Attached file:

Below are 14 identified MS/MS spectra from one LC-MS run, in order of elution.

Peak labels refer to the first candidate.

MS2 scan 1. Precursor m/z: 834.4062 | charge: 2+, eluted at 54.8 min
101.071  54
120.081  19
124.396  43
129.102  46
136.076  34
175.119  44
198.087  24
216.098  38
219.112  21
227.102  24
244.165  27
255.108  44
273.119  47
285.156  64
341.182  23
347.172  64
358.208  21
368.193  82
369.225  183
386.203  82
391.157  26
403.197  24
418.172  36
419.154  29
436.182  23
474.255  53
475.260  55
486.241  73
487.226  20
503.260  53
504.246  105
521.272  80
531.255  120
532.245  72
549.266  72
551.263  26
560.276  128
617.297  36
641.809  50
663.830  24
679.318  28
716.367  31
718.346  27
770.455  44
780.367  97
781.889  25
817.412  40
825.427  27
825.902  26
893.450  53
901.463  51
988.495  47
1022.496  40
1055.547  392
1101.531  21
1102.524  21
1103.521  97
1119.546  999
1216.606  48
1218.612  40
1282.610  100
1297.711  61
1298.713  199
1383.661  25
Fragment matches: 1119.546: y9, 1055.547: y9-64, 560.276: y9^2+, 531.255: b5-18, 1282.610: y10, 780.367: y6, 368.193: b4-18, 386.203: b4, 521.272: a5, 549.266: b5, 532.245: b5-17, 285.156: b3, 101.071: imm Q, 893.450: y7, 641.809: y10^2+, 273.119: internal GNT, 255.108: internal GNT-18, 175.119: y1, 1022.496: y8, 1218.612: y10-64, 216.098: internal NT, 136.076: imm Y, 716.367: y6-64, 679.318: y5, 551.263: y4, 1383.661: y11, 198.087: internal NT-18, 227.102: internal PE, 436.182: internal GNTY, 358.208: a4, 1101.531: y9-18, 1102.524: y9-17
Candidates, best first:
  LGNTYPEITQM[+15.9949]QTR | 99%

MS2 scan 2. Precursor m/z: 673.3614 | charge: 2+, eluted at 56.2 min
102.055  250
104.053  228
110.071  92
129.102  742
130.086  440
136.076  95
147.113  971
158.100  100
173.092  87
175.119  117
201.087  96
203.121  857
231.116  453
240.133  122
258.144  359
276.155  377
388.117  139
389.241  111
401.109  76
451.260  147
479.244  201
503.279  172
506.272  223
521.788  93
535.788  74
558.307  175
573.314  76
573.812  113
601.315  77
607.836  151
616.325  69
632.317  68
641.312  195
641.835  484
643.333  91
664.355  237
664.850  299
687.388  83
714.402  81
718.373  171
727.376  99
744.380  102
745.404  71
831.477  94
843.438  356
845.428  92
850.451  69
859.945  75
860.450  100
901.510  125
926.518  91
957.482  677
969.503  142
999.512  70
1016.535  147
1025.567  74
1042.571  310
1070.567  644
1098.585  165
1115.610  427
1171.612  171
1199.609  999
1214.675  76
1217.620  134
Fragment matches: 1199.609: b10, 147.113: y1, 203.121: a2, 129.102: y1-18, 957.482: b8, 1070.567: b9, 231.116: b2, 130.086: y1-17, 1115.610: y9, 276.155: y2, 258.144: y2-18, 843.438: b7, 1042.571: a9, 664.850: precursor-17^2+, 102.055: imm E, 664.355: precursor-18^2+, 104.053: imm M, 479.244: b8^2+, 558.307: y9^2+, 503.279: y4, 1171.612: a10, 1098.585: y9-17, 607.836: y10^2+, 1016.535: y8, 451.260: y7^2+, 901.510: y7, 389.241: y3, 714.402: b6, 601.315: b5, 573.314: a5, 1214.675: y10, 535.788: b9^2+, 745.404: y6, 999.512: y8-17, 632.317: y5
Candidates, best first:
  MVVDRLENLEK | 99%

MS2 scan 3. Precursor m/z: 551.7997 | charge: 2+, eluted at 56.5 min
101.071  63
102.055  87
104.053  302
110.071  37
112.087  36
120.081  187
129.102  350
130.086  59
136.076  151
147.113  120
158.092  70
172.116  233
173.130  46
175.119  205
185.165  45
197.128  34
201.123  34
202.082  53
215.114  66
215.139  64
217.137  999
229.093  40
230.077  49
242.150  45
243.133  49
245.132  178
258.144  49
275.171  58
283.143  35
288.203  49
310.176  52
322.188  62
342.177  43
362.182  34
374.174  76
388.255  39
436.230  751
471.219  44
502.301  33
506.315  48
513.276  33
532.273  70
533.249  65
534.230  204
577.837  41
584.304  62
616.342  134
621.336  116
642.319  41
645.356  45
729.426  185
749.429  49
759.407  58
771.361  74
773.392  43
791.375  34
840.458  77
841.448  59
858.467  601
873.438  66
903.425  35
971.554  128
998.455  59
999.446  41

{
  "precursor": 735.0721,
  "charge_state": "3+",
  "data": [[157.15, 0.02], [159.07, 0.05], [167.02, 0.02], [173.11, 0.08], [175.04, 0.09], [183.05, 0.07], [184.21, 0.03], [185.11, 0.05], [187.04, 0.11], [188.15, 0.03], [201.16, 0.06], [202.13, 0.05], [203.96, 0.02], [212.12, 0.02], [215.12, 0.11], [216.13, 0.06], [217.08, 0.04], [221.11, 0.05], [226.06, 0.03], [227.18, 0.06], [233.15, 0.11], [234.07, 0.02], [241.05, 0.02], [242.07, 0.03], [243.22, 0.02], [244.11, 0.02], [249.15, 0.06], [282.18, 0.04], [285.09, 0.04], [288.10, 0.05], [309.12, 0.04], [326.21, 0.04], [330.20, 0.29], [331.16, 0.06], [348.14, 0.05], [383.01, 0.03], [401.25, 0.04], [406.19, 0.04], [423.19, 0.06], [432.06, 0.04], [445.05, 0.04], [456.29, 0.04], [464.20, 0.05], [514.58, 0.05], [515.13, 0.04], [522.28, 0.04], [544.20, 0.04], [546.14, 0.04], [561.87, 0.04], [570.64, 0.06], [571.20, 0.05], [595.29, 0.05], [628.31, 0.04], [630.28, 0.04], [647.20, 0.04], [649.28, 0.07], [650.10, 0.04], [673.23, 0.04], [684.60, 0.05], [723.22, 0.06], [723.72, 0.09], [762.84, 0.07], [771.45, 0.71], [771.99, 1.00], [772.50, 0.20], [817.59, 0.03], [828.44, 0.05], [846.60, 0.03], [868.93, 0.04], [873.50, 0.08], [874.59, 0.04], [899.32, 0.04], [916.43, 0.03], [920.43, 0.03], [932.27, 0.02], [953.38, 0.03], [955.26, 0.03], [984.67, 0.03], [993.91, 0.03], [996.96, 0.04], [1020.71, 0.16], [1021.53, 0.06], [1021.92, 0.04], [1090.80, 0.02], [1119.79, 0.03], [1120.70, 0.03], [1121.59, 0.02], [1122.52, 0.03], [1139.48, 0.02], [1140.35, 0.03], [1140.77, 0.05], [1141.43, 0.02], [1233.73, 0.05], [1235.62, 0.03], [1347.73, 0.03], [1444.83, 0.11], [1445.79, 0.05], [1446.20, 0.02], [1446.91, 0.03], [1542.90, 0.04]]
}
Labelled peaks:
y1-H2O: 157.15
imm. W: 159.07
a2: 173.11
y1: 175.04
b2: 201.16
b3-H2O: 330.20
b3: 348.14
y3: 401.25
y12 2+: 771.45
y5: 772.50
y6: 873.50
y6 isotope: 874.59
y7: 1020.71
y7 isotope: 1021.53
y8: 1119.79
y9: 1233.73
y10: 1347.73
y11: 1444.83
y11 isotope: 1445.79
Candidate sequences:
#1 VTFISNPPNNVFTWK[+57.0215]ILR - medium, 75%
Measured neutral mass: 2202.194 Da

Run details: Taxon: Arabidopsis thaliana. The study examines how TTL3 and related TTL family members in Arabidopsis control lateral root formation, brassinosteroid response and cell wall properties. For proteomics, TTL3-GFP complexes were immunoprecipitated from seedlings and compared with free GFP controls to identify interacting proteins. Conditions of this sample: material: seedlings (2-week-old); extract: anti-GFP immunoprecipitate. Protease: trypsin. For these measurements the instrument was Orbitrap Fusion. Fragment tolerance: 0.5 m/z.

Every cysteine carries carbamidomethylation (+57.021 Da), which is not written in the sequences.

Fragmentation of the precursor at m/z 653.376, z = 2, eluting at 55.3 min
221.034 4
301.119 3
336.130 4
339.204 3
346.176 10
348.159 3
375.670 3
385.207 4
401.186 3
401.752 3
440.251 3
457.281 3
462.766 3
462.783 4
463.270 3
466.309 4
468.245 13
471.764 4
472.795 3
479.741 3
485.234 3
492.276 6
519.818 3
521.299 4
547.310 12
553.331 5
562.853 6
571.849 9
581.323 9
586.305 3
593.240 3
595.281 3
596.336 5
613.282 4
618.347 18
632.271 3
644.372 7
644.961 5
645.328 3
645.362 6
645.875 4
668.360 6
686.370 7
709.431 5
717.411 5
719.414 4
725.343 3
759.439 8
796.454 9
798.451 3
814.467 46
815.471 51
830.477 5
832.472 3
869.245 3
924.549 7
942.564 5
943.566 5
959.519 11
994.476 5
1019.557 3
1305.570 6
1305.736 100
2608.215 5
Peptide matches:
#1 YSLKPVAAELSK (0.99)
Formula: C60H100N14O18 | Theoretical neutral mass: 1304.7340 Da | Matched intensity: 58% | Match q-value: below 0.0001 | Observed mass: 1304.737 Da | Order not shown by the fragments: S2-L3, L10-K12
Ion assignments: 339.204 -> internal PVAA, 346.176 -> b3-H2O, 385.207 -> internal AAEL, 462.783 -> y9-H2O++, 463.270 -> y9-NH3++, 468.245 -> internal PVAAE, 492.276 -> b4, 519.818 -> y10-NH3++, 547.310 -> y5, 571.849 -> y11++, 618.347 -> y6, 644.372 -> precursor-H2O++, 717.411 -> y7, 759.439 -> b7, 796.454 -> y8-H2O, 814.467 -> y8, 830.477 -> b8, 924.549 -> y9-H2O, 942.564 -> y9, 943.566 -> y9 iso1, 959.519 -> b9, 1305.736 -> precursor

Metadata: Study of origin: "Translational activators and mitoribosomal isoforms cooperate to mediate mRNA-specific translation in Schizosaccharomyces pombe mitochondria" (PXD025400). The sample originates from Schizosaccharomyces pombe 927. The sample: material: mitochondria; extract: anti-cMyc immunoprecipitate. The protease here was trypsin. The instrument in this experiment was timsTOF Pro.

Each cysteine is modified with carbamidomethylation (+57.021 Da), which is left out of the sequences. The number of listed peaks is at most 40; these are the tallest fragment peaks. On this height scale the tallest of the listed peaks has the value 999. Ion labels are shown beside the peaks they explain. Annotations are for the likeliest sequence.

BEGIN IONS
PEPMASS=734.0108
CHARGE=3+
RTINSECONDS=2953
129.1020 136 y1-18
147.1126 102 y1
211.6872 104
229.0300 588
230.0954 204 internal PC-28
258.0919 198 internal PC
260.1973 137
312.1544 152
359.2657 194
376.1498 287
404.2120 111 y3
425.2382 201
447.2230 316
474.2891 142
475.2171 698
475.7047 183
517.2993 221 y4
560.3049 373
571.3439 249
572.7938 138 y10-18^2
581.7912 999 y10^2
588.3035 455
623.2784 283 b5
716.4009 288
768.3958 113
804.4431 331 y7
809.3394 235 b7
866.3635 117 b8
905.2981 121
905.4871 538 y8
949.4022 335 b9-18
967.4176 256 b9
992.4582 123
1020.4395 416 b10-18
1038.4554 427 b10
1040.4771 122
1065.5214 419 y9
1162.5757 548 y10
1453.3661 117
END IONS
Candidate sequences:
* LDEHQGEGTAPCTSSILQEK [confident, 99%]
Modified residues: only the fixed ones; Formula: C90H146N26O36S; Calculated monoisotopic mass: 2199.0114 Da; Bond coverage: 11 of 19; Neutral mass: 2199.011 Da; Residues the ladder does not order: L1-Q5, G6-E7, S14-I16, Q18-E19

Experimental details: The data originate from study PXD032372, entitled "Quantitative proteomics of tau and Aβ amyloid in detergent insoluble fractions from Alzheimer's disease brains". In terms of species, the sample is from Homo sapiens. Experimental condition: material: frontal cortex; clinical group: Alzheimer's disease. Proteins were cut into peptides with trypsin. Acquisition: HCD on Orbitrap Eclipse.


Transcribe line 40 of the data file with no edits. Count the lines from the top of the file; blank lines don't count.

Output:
560.276  128